If you’ve kept track of the Freihofer’s Run for Women 5k for the last 10 years or so, you recognize certain trademark moments and elements.
The ever-awesome Joan Benoit Samuelson will say something inspiring at the elite athlete press conference.
Race director George Regan will rate this year’s field as the best ever assembled.
Somebody (not me) will crack open the ubiquitous boxes of chocolate chip cookies.
Marbry Gansle will threaten to spray the press truck with water as it passes her station in Washington Park.
And somebody from Africa will win the race.
But not this year.
Conspicuous by their absence on Saturday was the contingent of runners from Kenya, Ethiopia and Morocco, who won eight of the 11 Freihofer’s Runs from 2005-2015, a period in which race organizers aggressively pursued an international field.
With a purse of over $28,000 at stake, the Freihofer’s Run has been pretty successful at that.
This year, though, Regan and his staff at the USA Track & Field Adirondack Association backed off on the international component and restricted the prize money to Americans only.
As much as this development was a product of suggestion from the national USATF, it was also a sign of the times, as sanctions from the International Association of Athletics Federations (IAAF), the world-wide body that governs track and field and road racing, loom over Kenya and Russia. The IAAF will announce next Friday whether all Russian athletes will be banned, after a November report from the World Anti-Doping Association (WADA) blasted the Russian federation for “widespread inaction” toward suspicious athletes that “sabotaged” the 2012 London Games.
Kenya, meanwhile, has been scolded repeatedly by WADA this year for dragging its feet in complying with the World Anti-Doping Code established in 2015.
Still, it appears that Kenya is doing just enough to skate through this year, based on statements in May from the IAAF that Kenya is on a monitoring list and its athletes can compete through the end of 2016 while their country gets its act together, however slowly.
In light of all this, I can’t blame the Freihofer’s Run for choosing not to bring all this smelly business into their race.
To be clear, the U.S.-only restriction initially was an effort to support the American runners in an Olympic year. USATF started nudging Regan in that direction two years ago, and it simply made sense, with the U.S. Trials set to begin on July 1.
You’ll see many of the elite runners from Saturday’s race running in events like the 5,000 and 10,000 meters at the Olympic Trials in Eugene, Ore. (although winner Brianne Nelson won’t be one of them; she took her shot at the Marathon in February and did not qualify.)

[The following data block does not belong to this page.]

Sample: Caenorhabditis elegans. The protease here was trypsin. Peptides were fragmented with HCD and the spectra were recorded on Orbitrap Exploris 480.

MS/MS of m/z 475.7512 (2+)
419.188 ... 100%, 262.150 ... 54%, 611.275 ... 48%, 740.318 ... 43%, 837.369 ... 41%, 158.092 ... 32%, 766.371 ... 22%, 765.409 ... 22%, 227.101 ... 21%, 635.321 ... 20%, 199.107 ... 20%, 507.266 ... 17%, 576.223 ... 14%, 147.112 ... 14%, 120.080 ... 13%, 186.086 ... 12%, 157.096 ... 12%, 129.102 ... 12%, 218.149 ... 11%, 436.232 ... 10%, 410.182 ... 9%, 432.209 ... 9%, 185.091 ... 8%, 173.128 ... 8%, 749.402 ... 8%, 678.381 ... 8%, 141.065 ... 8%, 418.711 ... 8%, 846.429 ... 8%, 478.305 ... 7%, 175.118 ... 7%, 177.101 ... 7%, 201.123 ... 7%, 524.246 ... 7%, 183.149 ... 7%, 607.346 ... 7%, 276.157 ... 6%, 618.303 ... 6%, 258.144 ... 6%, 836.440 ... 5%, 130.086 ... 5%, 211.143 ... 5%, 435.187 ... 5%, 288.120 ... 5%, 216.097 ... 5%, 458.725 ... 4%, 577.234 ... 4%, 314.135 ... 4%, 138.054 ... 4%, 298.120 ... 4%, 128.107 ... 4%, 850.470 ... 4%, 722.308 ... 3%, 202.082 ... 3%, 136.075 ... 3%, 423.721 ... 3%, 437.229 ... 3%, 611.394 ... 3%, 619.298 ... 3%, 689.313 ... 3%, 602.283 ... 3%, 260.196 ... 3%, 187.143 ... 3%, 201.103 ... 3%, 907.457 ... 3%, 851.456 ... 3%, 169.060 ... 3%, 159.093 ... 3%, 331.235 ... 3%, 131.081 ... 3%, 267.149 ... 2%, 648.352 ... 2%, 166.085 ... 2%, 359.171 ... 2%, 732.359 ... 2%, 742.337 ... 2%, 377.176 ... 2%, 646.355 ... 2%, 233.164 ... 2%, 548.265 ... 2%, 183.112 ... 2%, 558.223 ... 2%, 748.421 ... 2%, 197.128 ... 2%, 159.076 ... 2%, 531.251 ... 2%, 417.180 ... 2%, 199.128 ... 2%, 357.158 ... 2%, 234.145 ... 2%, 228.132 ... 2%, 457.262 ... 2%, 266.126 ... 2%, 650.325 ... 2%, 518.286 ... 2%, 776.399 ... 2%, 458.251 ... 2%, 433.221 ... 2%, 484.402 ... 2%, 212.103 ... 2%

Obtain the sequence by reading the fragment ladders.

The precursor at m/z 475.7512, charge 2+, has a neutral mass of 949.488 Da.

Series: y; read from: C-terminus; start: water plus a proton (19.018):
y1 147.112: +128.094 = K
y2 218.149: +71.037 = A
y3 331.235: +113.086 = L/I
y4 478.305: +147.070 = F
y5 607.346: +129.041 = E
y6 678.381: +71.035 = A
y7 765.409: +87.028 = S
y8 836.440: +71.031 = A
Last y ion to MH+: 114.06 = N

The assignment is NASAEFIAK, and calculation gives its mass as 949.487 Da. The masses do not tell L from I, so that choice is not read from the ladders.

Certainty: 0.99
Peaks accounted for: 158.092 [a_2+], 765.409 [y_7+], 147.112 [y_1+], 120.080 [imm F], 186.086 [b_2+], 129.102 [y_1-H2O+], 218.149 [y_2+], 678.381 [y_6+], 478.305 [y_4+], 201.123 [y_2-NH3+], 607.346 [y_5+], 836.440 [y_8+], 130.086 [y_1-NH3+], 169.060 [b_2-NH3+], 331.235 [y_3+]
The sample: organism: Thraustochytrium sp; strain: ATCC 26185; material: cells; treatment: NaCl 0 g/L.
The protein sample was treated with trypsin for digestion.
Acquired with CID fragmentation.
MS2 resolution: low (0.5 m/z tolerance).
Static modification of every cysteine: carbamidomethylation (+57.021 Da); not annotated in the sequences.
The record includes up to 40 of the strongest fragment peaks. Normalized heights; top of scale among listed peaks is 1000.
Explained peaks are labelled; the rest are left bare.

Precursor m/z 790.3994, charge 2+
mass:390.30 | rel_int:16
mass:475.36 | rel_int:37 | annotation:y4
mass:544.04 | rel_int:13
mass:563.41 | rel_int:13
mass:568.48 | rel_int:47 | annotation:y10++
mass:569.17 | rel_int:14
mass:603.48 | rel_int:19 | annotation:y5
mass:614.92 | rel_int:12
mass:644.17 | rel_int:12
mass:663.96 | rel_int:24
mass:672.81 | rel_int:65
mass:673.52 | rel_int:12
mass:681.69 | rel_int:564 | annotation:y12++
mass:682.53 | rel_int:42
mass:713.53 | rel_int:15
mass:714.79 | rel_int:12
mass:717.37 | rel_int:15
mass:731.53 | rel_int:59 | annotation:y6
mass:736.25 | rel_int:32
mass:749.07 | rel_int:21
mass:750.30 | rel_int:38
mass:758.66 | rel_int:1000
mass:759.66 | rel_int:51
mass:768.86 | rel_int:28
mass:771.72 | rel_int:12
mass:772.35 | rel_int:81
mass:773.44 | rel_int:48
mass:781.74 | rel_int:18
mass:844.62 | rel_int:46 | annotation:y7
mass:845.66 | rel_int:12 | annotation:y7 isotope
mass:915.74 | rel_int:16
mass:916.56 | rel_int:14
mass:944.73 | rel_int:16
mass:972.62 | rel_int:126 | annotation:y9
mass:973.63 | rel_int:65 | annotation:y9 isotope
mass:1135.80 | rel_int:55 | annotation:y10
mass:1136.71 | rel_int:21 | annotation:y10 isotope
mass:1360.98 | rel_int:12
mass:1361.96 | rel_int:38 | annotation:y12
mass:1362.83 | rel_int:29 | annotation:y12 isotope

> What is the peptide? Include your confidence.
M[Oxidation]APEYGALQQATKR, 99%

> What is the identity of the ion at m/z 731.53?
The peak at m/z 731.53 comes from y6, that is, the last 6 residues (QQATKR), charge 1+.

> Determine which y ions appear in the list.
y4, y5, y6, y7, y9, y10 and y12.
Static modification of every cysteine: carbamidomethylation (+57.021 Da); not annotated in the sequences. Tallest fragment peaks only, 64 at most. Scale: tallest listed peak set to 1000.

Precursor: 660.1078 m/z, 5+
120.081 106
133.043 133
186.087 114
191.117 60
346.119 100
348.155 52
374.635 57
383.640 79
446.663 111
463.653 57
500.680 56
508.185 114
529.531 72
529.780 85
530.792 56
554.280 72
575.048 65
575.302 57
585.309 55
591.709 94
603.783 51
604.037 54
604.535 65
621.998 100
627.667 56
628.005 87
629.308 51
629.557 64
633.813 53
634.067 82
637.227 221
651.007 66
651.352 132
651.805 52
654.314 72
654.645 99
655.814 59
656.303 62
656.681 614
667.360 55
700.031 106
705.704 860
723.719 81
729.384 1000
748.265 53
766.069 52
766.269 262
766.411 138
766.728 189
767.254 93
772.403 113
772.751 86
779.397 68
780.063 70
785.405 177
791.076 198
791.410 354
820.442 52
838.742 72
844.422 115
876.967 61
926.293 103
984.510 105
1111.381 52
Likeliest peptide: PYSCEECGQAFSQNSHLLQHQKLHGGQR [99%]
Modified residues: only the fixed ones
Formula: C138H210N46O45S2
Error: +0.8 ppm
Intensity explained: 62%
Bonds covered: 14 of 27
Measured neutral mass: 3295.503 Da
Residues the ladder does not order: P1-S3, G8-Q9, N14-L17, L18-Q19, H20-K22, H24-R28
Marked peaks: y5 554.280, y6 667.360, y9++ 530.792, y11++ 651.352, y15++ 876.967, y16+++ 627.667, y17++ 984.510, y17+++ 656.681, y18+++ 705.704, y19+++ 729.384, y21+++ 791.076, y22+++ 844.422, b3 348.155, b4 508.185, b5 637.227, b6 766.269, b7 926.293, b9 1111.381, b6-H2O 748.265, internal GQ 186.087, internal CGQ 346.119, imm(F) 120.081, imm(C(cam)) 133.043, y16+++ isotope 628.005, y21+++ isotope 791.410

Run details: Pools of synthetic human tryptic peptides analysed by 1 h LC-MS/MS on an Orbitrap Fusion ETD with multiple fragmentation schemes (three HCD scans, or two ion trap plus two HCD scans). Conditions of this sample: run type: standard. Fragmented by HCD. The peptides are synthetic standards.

Because the prize money and sponsorships for professional runners is astronomically less than for other pro athletes, they have to cobble together whatever they can to sustain a career.
Many of the elite women who ran on Saturday probably would’ve never considered the Freihofer’s Run if they knew there would be runners from East Africa, which has been churning out the best distance runners on the planet for decades.
“I will be honest, with the focus being on Americans, as a professional athlete, you have to be selective,” Nelson admitted. “It’s always nice to be up against the best competition, but it’s also nice to know that when you come out for races, you have an opportunity to take home some prize money.”
Among those already suspended for performance-enhancing drugs, in November, is Emily Chebet of Kenya, a three-time Freihofer’s winner, including last year.
“The Russians are out, and now the Kenyans may be out,” Regan said. “This is 2016, for crying out loud. How can you not have drug protocols in place, for a country that has the best distance runners in the world? How could you not? It’s just inconceivable.
“When you add all these up, this is not a level playing field. The United States has had out-of-competition testing for over 15 years, and it’s rigorous. These athletes have to tell USADA where they’re going to be at all times. And if USADA sends somebody out and knocks on their door and they’re not there, guess what, they’re sanctioned. That’s pretty strict.”
The Freihofer’s Run was going to be U.S.-only this year, anyway, because of the timing of the Olympics.
But it also serves as a symbol of the larger issue at stake here. And that’s a good thing, too.
“I think all the attention [on doping] is good,” Nelson said. “Over the last four years or so, it needs to be a focus and it needs to be an issue, because we have to have rules and regulations. You can’t take away the glory of a win. Everything else is nice, but to cross that finish line and be first is great, because it doesn’t happen every day.”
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